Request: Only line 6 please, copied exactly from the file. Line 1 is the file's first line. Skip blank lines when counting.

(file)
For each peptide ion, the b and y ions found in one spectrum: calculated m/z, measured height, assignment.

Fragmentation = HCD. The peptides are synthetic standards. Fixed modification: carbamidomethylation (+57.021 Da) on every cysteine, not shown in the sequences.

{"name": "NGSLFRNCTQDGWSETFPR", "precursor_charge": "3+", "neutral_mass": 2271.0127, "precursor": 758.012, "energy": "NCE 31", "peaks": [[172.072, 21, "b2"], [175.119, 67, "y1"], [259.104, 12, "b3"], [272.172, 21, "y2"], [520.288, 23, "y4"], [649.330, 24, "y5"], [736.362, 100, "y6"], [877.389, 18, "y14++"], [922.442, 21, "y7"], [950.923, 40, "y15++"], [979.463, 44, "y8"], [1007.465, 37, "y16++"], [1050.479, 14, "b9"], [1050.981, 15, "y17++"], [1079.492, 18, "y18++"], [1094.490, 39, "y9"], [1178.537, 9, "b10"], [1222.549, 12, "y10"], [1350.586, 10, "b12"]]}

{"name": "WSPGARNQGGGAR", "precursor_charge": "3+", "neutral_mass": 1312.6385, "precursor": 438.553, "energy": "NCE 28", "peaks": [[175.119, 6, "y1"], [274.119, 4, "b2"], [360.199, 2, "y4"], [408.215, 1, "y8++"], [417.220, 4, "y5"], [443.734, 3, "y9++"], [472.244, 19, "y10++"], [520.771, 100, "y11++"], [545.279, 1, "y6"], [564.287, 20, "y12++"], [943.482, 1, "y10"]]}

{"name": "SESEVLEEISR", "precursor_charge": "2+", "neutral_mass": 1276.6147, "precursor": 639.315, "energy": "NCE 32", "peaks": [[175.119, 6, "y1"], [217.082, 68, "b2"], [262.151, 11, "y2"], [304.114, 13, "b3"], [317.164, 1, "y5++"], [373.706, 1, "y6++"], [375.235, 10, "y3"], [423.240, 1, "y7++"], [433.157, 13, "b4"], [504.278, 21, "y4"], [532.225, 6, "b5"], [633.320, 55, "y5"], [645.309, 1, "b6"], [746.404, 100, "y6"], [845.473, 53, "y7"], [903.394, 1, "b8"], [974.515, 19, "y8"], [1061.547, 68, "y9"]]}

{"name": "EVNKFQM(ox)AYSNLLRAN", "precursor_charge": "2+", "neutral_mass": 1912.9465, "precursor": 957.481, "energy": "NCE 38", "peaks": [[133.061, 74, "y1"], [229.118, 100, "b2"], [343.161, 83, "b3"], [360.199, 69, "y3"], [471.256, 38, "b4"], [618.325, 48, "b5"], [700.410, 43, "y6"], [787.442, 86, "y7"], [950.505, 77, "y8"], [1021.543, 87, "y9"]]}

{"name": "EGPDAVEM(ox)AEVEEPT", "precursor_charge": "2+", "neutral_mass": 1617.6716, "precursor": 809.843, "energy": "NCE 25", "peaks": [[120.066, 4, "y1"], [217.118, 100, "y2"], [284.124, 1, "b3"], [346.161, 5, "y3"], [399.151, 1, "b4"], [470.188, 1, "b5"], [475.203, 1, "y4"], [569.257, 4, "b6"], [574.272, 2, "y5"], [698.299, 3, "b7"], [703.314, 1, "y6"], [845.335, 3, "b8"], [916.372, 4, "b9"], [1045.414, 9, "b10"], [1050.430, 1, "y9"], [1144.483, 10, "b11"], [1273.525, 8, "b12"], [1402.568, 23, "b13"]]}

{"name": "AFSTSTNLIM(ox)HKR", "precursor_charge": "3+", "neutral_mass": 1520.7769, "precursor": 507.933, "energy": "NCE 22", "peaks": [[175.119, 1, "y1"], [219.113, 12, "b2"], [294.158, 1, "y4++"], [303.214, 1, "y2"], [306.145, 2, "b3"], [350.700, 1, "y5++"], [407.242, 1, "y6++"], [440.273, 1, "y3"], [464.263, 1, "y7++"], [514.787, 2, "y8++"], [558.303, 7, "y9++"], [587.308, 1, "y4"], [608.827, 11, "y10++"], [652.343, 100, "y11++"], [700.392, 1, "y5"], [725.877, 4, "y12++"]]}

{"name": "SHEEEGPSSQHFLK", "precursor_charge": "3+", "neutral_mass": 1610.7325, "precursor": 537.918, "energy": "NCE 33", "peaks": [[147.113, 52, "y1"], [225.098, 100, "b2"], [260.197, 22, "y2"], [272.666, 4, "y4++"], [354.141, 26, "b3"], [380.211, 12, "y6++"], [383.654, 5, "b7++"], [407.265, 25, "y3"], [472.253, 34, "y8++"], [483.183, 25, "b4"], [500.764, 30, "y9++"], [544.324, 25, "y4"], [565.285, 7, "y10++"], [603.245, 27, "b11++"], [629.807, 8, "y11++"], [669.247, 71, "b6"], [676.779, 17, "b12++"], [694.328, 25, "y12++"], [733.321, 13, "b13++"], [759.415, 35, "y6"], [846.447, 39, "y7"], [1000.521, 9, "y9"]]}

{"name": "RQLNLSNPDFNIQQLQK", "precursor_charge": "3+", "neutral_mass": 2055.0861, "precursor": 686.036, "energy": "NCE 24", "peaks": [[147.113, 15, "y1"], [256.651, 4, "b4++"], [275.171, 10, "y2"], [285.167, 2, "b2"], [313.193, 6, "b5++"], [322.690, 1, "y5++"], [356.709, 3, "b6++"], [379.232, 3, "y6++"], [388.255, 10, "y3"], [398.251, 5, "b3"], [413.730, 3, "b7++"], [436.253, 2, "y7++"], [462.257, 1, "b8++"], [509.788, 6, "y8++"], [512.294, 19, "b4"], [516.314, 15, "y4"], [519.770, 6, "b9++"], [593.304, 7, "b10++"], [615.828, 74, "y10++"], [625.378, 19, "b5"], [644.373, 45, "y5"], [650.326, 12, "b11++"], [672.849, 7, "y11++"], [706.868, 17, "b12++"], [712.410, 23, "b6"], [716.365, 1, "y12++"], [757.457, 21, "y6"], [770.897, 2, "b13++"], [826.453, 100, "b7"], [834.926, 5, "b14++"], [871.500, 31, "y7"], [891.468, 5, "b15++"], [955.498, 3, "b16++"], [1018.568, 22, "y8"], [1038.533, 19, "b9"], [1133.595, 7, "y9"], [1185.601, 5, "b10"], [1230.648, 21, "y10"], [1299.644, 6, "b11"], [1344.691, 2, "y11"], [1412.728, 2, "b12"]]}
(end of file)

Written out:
{"name": "EVNKFQM(ox)AYSNLLRAN", "precursor_charge": "2+", "neutral_mass": 1912.9465, "precursor": 957.481, "energy": "NCE 38", "peaks": [[133.061, 74, "y1"], [229.118, 100, "b2"], [343.161, 83, "b3"], [360.199, 69, "y3"], [471.256, 38, "b4"], [618.325, 48, "b5"], [700.410, 43, "y6"], [787.442, 86, "y7"], [950.505, 77, "y8"], [1021.543, 87, "y9"]]}